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Tuesday, September 16, 2014

Lights Over Emerald Creek #Excerpt by @ShelleyDavidow #AmReading #SciFi #YA

The Phonecall

‘Hi this is Lucy.’
‘Lucy, it’s Jonathan. So glad you’re there.’ The roundness and beauty of rocky hills and misty lochs sounded in his voice. It was a young voice, but had an edge of manhood about it. He wasn’t a boy.
Warmth seeped from the top of her head, into her heart.
‘That’s nice of you to call,’ she said, desperately casual. ‘What time is it there?’
‘It’s almost seven,’ he said. ‘But I’ve been up for hours.’ She liked the way he rolled his ‘r’s. ‘I can hear the sun in your voice,’ he said.
‘Really?’ she laughed. ‘But it’s been raining all day!’
He laughed too. ‘I can still hear it. It must be warm there.’
‘Yeah, sticky and hot. But I want to know everything. Is this going to be expensive for you?’
‘Not at all. In fact I have this calling card that’s a really good deal. I can call you cheaper than I can call my neighbours.’
‘What does it look like in Scotland today?’ Lucy said, nervously winding a pipe of hair around her finger and then sticking the end into her mouth.
‘It’s grey, and it’s freezing. The Firth of Forth is foaming and frothy, and beating the land into shape, fed by the cold North Sea. The clouds are low and dense. People are really grumpy as they huddle against the wind and drag themselves to work. But I’m lucky … I’m all bundled up in my pyjamas listening to cheesy eighties music in my grandpa-slippers, drinking hot tea and talking to a girl with a beautiful sunny voice on the other side of the world.’
Lucy felt herself blush.
‘What’s Australia like today?’
‘It’s hot. Probably thirty-four degrees. That’s Celsius. Humid too. Been raining all this time. From my window I can see two Kookaburras — I gave them names a while back — Kevin and Evan. My dog Jaffa’s at my feet. The hills are green outside and … I don’t know …’ she laughed. ‘Is this small talk and should we get to the point?’
Jonathan laughed too. ‘If you like. Kookaburras. I can hardly imagine.’
‘Yeah, sometimes if you give Kevin a juicy bit of sausage outside our kitchen and you time it right you can gently stroke his back as he eats. You have to be fast though. Sneak in a cuddle before he turns his beak on you.’
‘I’m jealous,’ Jonathan said. ‘Well, I wish I could see you Lucy. No chance of Skype?’
‘Maybe it’s better you don’t see me anyway, I’m as pale as an albino earthworm after months without sun. But I’d like to see you, if I could.’
‘Well, that wouldn’t be fair, would it?’
‘I suppose not. Would you send me a picture? Email it?’
‘Only if you send me one at the exact same time,’ she said smiling. ‘Whether you’re an earthworm or not.’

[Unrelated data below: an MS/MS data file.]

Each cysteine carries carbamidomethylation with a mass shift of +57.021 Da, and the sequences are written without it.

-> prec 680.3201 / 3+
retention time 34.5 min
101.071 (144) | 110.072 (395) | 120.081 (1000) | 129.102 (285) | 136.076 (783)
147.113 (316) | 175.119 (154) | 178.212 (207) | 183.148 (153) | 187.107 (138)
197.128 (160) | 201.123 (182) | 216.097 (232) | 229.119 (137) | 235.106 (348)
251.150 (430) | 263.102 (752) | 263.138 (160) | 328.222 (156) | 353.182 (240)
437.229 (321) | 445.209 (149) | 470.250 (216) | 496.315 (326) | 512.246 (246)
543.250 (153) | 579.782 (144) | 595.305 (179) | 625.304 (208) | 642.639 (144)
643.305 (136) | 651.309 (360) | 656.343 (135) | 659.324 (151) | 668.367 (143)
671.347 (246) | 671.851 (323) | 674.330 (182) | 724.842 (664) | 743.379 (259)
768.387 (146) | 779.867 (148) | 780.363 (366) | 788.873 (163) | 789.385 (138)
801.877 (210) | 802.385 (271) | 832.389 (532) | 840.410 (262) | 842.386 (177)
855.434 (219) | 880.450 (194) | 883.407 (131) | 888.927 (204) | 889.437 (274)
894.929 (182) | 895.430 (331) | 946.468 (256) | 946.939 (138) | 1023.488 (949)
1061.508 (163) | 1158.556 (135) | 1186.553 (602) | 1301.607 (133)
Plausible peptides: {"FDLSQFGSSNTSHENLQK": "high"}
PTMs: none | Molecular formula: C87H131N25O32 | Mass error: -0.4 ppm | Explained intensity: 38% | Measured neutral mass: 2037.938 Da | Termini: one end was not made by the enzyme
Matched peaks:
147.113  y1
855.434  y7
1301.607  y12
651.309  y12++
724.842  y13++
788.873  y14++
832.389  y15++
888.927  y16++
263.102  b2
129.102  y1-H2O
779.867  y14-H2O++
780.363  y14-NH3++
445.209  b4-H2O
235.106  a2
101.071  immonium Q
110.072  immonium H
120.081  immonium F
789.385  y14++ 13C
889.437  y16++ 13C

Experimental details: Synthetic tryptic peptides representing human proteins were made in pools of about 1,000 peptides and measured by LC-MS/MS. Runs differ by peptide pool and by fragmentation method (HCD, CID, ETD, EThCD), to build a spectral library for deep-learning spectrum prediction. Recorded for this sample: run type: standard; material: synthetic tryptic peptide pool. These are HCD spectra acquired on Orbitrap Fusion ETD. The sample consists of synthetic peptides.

Lucy Wright, sixteen and a paraplegic after a recent car accident that took her mother’s life, lives in Queensland on a 10,000 acre farm with her father. When Lucy investigates strange lights over the creek at the bottom of the property, she discovers a mystery that links the lights to the science of cymatics and Scotland’s ancient Rosslyn Chapel.
But beyond the chapel is an even larger mystery. One that links the music the chapel contains to Norway’s mysterious Hessdalen lights, and beyond that to Saturn and to the stars. Lucy’s discoveries catapult her into a parallel universe connected to our own by means of resonance and sound, where a newly emerging world trembles on the edge of disaster. As realities divide, her mission in this new world is revealed and she finds herself part of a love story that will span the galaxy.

Sample & Purchase Links 

Genre - Young Adult SF
Rating - PG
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Connect with Shelley Davidow on Facebook & Twitter

Saturday, September 13, 2014

Pendelton Wallace on Studying Other Authors #WriteTip #SelfPub #AmWriting

Practical Advice for Beginning Fiction (or other genre) Writers

Read, read, read. You need to know your genre. If you’re writing about zombies and vampires, what kind of mythology has already been created? Look for common threads in other works in your genre. Get to know what the reader expects, then excite and thrill them. Exceed their expectations.

Study other authors; find out what makes their stories successful. If you’re writing Romance novels, then read the leading authors in that genre. If you write horror, read everything Steven King has written. Learn from the experts.

I really admire Elizabeth George. I try to write character driven thrillers as she writes character driven mysteries. This goes against the grain. Most thrillers are plot driven and all action. If you read The Da Vinci Code, you will notice that there is no character development in the entire novel. The characters are the same at the end of the book that they were at the beginning. I want my characters to have an arc and to grow and develop as a result of the situations they are placed in. But I got this from reading many, many thrillers and consciously deciding what I wanted to do.

Be disciplined. Create your writing time and environment, then stick to it. I write every morning, seven days a week. It’s my most creative time. I get up, make coffee and sit down at my computer. After a couple of hours, I get up, make breakfast, then go back to work.

When I was working, I got up at 4:30 every morning and wrote for two hours before I went to work. I produced a prodigious amount of work.

Don’t let life’s little detours stop you. We all have them. I sometimes have temporary road blocks, but I always get back to work as soon as possible. As I write this, we are six miles off of Cape Colonet Mexico, heading north for San Diego.

Before we left La Paz, the bearings on the drive shaft on my boat burned out. We spent two long hard weeks repairing them and getting ready for the voyage. I got no writing done during this period.

However, as soon as we were off shore and headed north, I started writing everyday again.

Sometimes you experience hardships. I can’t tell you how hard it is to type when the boat is heeled over and I keep sliding away from the keyboard. But, I keep writing anyway. I have to maintain my discipline.